The hardest hit are amongst young people seeking entry-level semi-skilled jobs and recent graduates in a widening range of professions, including nursing, information communication technology and accounting.
Professor Birrell goes on to show that the current immigration policy is not successfully targeting shortages in the labour supply. An example given is that there were about 7,000 accountants trained in Australia last year; despite a current oversupply of accountants, the government nonetheless went on to issue visas to an additional 7,000 overseas trained accountants. Australian graduates will be competing in a very tight job market with thousands of additional workers from overseas.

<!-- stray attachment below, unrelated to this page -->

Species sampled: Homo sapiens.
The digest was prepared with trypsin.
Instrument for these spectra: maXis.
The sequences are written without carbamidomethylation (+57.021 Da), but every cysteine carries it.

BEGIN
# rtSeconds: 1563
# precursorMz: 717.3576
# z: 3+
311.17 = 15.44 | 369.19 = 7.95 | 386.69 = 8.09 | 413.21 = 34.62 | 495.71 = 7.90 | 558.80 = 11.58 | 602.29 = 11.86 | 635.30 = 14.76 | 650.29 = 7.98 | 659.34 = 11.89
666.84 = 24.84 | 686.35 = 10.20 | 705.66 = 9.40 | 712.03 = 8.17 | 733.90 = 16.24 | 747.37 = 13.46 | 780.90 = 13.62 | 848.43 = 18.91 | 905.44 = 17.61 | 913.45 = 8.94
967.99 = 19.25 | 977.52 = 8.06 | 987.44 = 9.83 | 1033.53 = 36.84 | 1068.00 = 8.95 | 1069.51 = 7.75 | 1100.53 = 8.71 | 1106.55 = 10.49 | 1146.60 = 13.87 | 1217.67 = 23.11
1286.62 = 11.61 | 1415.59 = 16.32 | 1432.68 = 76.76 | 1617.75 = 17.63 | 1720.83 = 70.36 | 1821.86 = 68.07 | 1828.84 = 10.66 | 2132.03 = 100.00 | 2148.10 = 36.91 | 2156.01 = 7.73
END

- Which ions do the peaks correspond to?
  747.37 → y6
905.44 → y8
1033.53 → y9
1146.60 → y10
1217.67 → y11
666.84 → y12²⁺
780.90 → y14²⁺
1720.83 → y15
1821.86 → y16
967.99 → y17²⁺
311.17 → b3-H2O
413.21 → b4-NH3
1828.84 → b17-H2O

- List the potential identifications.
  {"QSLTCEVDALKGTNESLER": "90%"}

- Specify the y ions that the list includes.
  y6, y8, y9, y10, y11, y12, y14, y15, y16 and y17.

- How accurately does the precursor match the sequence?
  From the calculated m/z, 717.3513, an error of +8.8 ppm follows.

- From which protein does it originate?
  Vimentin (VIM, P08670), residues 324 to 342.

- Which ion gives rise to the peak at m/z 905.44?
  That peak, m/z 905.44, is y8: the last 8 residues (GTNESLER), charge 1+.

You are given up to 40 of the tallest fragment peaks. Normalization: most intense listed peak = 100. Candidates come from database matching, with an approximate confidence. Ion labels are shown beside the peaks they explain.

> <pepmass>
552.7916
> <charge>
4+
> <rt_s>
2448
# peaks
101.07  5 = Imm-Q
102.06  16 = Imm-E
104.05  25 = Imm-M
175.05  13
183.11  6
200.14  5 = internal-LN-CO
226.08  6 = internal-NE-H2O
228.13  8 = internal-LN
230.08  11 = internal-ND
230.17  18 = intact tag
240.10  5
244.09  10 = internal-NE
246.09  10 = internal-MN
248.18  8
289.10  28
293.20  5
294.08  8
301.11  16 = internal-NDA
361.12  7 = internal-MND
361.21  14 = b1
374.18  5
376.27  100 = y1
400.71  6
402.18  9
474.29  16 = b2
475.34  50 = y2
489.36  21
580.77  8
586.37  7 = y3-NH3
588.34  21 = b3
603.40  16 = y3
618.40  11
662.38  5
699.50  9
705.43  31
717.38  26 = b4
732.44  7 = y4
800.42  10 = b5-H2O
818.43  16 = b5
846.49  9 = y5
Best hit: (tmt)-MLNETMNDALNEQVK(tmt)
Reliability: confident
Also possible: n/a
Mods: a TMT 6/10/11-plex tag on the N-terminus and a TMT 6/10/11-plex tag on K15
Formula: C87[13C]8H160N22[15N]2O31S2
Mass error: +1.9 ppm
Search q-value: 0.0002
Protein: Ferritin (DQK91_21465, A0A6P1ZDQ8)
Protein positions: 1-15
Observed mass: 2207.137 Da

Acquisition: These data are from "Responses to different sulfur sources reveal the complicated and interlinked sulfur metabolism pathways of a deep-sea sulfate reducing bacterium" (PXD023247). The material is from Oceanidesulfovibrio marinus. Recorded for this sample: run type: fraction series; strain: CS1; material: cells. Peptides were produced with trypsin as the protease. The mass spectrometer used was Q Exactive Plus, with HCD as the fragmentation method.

Why is it curious that this information has been published? Well, it appeared in the Fairfax press, which in Australia represents the politically correct left-wing point of view.
Additionally, a similar report has appeared in a business paper. The business writer is concerned that the government is trying to shift young Australians off welfare, whilst at the same time making employment access for young Australians more difficult through its immigration policies. He agrees that Australia's immigration policy is not meeting its stated aim of addressing labour shortages.
So here we have reports in both the left-wing media and the business media pointing out the failings in the current immigration system. I find this an interesting development.